The Republic

Let me get this out of the way: I hate the Republic and Plato. I find Socrates arrogance ridiculous and his inability to be held accountable for his opinions irritating. Despite how much I disliked reading the Republic, and how it scares me to think of how much our society is built off of his ideas, his book did make me think, which is all I really ask from a book.

I found the debate that Plato brings up about opinion versus knowledge really interesting. The idea of true knowledge is something that has motivated both “good and bad” leaders (politicians, religious leaders, etc.) throughout time. I find his idea that knowledge is the greater, true power that only philosopher kings know form curious because who decides what the true form is?  But, how is a conclusion drawn on what the true form of an object is, unless it is taken from peoples opinions and perspectives. And, doesn’t Socrates demote opinions as being merely the power to opine? Socrates and his cohorts/robots, discuss the virtues and education, but how on earth would he be able to decide what the true form of a cat (per say) is? Perhaps I’m looking at this from a simplistic view, but if he is saying that people don’t know what is real in a grand philosophical approach, and that we are all just looking at shadows on a wall, wouldn’t that include a mundane object such as a cat?

I find his allegory of the cave one and book one of the Republic, the most interesting parts to be honest. This is mostly because of how the first few books are supposedly a mistake and I like to think of what the books impact would be without those first few chapters. If Plato was trying to show how he is all knowing (gee, doesn’t that sound familiar to another very popular book in our society?) then why would he demonstrate how he can be challenged? I found the literary style very convincing for the first few chapters, and felt as if “oh, maybe I really don’t know anything about anything, and this guy has all the answers?” And then I realized that the way he wrote his arguments enabled the reader to be slowly convinced that he is completely confident and right in his “knowledge”. I found it interesting how when the characters just started agreeing with him constantly, and didn’t put up any debate (because all of the debate was lead by Socrates) I questioned his ideas more than when other character’s such as Thrasymachus brought up aspects for debate.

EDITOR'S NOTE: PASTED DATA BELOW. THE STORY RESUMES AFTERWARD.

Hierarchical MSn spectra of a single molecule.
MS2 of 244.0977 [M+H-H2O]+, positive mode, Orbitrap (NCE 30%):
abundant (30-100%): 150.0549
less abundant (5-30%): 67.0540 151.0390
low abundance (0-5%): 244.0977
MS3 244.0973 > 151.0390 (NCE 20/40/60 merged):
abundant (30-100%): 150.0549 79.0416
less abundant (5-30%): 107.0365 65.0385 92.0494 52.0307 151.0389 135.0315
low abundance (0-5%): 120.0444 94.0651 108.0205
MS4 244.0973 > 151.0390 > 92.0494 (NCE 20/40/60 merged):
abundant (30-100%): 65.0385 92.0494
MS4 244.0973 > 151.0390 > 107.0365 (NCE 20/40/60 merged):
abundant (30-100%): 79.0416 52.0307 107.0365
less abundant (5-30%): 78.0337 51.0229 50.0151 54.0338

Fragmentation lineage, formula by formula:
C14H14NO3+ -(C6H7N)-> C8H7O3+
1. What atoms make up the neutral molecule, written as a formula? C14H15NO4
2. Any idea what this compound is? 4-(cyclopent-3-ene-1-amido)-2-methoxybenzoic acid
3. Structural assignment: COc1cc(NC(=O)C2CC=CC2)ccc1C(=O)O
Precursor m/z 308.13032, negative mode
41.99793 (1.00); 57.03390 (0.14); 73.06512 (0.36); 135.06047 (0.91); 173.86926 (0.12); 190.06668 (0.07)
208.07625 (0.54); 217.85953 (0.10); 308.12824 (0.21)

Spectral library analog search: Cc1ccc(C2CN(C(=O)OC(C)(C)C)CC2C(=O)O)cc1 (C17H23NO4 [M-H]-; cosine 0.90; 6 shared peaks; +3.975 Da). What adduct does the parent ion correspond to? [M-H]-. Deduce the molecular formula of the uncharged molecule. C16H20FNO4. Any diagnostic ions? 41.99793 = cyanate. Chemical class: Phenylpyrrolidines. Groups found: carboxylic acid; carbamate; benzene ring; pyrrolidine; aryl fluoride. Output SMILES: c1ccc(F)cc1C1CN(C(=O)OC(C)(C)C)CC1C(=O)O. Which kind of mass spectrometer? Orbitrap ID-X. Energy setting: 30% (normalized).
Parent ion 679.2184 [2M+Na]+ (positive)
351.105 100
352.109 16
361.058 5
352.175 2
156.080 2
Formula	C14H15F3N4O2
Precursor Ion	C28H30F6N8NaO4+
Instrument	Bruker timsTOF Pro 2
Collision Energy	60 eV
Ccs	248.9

Anyway, that was my rant on Plato, I hope it made you think and not just roll your eyes.


The Tempest

Oh Shakespeare, so much controversy over a curious human being. I love some of his work, and roll my eyes at other pieces. “Romeo and Juliet”, “Macbeth”, and the “Taming of the Shrew” are all ones that make me want to hit my head on a desk repeatedly. However, “The Tempest” and “A Mid Summer Night Dream” are plays that I continue to enjoy a second time round. That being said though, I had some issues with the interpretation that we have read, and found some of Orgel’s change of wording silly. But I guess this goes along with the whole history of the play, and the various forms it has been presented in.

On another note, I’m glad that we read this after Columbus because it allowed me to view Caliban, and character’s reactions to Caliban, differently. When Trinculo first stumbles upon Caliban, he states that “this monster would make a man- any strange beast makes a man. When they will not give a doit to a lame beggar, they will will lay out 10 to see a dead indian.” (p.145) This made me realize that this, Caliban, is something completely strange, new and foreign, and is what Columbus was looking for.  And that, while he brought back indigenous people, they were not the savage beast that had been anticipated.

I find the themes of monsters in the Tempest intriguing because, Caliban can be perceived as having the physicality of a monster, while his goals and reasoning is actually very human. The difference between him and the other’s is that he succumbs to his natural instincts, such as greed, lust and anger in a way that is deemed unacceptable by the other characters, and our society. The only difference between him , Sebastian and Antonio, is that Sebastian and Antonio didn’t succeed in killing the Alonso and Gonzalo, and they didn’t get caught. This also goes along with how perception is used, because if we are judging Caliban by his greed, lust and anger, then wouldn’t Prospero be the most monstrous? He ignores his dukedom for his own benefit, is enraged when he is mutinied or whenever he does not have a person’s full attention/submission.

Along with Prospero and his need for people’s submission to him,comes another prominent theme of sleep. I was intrigued by Sebastian saying what “a strange repose, to be asleep with eyes wide open- standing, speaking, moving, and yet so fast asleep.” (p.138) I like this statement because it alludes to the waking of different characters throughout the play. It is almost as if Prospero is acting as fate, dictating what each character shall do to arrive to their destiny. k